Later they were also attributed to our banner as well.
Stars and stripes: symbols and meaning
In 1977 the House of Representatives wrote further on “Our Flag” , saying that:
“The star is a symbol of the heavens and the divine goal to which man has aspired from time immemorial; the stripe is symbolic of the rays of light emanating from the sun.”
Size, shape and dimensions
There is no set absolute size to an individual banner. But what is important to be consistent is the proportion of width to height. It is not quite half as high as it is to its width. To be precise, that ratio is 1 to 1.9 (or 10 to 19).
The canton (the blue with white stars space) is a quarter of the area.
The number of stars and their arrangement has changed
At first, there were 13 each of the stars and the stripes for the original number of states. As the number of states in the Union has increased, so has the number of white stars in the blue field.
The presence of the horizontal stripes has been stable for most of the lifetime of our banner.
There are 7 red ones alternating with six white
In early national history, as more states joined, the number of stripes was increased.
Apparently, that proved unwieldy, so the original 13 were resurrected.
We were amazed to learn that the organization of the stars as they appeared was not fixed for many years: not until 1912!
The last increase in the number of stars, to 50, was on July 4, 1960.
Quick: do you know?
Which state entered the Union as #50?
And which one was #49?
What shall we call this flag?
The national banner has had different names over the years, especially early in its history. It’s fun to recall some of them! Of
Stars and Stripes
Was this the first? Yes, it was the name that Congress officially adopted in 1777.
We forget that this is not only the name of our revered national anthem, that Francis Scott Key wrote in 1814. It is the name of the ensign itself about which the song was written.
There is an old Nashville story of a retired seaman that lies behind this nickname. It dates to about 1831 and belongs to a shipmaster named Captain William Driver. He sailed out to sea from Salem, Massachusetts and unfurled his new flag, a gift from friends.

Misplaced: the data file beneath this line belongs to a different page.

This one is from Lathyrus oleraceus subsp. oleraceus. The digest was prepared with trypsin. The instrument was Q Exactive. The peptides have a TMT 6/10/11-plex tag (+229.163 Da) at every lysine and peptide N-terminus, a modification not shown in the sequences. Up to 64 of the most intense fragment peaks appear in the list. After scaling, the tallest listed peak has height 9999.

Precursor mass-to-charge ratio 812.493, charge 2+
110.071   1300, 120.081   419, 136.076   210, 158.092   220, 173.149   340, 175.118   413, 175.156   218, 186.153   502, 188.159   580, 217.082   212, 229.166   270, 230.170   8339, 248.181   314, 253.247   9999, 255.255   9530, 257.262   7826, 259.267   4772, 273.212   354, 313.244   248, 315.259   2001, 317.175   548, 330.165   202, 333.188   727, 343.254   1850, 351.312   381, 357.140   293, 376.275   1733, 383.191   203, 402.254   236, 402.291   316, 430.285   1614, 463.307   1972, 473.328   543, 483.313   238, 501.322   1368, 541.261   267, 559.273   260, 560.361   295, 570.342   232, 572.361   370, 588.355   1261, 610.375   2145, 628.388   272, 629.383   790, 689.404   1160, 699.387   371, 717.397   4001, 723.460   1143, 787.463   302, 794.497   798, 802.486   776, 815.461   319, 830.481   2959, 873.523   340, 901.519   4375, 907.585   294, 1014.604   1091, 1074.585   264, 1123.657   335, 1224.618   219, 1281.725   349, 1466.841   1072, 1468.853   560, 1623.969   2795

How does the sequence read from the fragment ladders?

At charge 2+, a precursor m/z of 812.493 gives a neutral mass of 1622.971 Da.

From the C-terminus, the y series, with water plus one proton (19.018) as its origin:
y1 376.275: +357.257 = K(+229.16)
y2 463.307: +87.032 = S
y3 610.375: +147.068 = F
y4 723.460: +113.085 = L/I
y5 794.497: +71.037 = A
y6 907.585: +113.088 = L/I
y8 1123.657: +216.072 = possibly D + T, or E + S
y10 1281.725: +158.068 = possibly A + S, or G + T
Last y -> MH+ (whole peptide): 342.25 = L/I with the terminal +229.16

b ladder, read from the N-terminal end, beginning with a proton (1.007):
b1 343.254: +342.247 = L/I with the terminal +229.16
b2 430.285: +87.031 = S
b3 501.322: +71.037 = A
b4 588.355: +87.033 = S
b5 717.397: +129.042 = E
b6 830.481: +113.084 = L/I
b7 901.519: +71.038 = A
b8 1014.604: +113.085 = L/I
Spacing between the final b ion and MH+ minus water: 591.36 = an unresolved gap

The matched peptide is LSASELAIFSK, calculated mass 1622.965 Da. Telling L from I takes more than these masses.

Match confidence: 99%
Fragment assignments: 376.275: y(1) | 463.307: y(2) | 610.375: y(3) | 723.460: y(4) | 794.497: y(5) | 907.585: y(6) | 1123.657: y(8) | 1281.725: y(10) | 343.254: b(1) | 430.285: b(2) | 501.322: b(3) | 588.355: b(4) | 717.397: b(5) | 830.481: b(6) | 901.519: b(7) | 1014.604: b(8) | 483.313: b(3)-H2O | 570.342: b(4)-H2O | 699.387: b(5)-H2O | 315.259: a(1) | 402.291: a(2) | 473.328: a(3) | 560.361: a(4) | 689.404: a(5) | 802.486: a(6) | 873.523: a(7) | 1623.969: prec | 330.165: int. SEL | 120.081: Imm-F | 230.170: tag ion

They say he exclaimed “Old Glory“, and flew it many years. The Captain hid it during the Civil War and so it survived that struggle to be flown again.
The Red White and Blue
Everyone has heard, and has probably used, this informal nickname for our country’s standard. But it’s not official or written about much that way. I guess it’s just pretty obvious.
Re “red, white, and blue”, it certainly has been part
Witness this great set by the Southern rock band, Lynyrd Skynyrd:
Rules, regulations and facts
June 14 each year is Flag Day. So designated by President Woodrow Wilson in 1916. Although it is not a national holiday, it starts the week during which everyone is encouraged to fly the U.S. ensign. Sort of
The guidance in the National Flag Code
There’s a lot of information in the National Flag Code. It’s an extensive guideline. The Code was first developed by a number of banner-related groups that adopted its principles on Flag Day in 1923. Though, in itself, it does not carry the weight of law.
In fact, more recent Supreme Court opinions have superseded some of it. S
Its admonishments to not apply the standard as part of wearing apparel or used folded or draped, or printed were once carefully observed. But since the Court dismissed the legal flag respect case, these activities have proliferated and become commonplace. (More on this below.)
How and where to display it
Folks do continue, I think, to observe the guidelines on daytime display, with nighttime showings being illuminated, and using a weatherproof surface during bad weather (that’s only good sense). The extensive descriptions of how to show it in public and along with other flags apply especially when in a government (obviously) or formal setting.
An upside down banner, or dragging on the ground would indicate distress.
Several official places fly 24 hours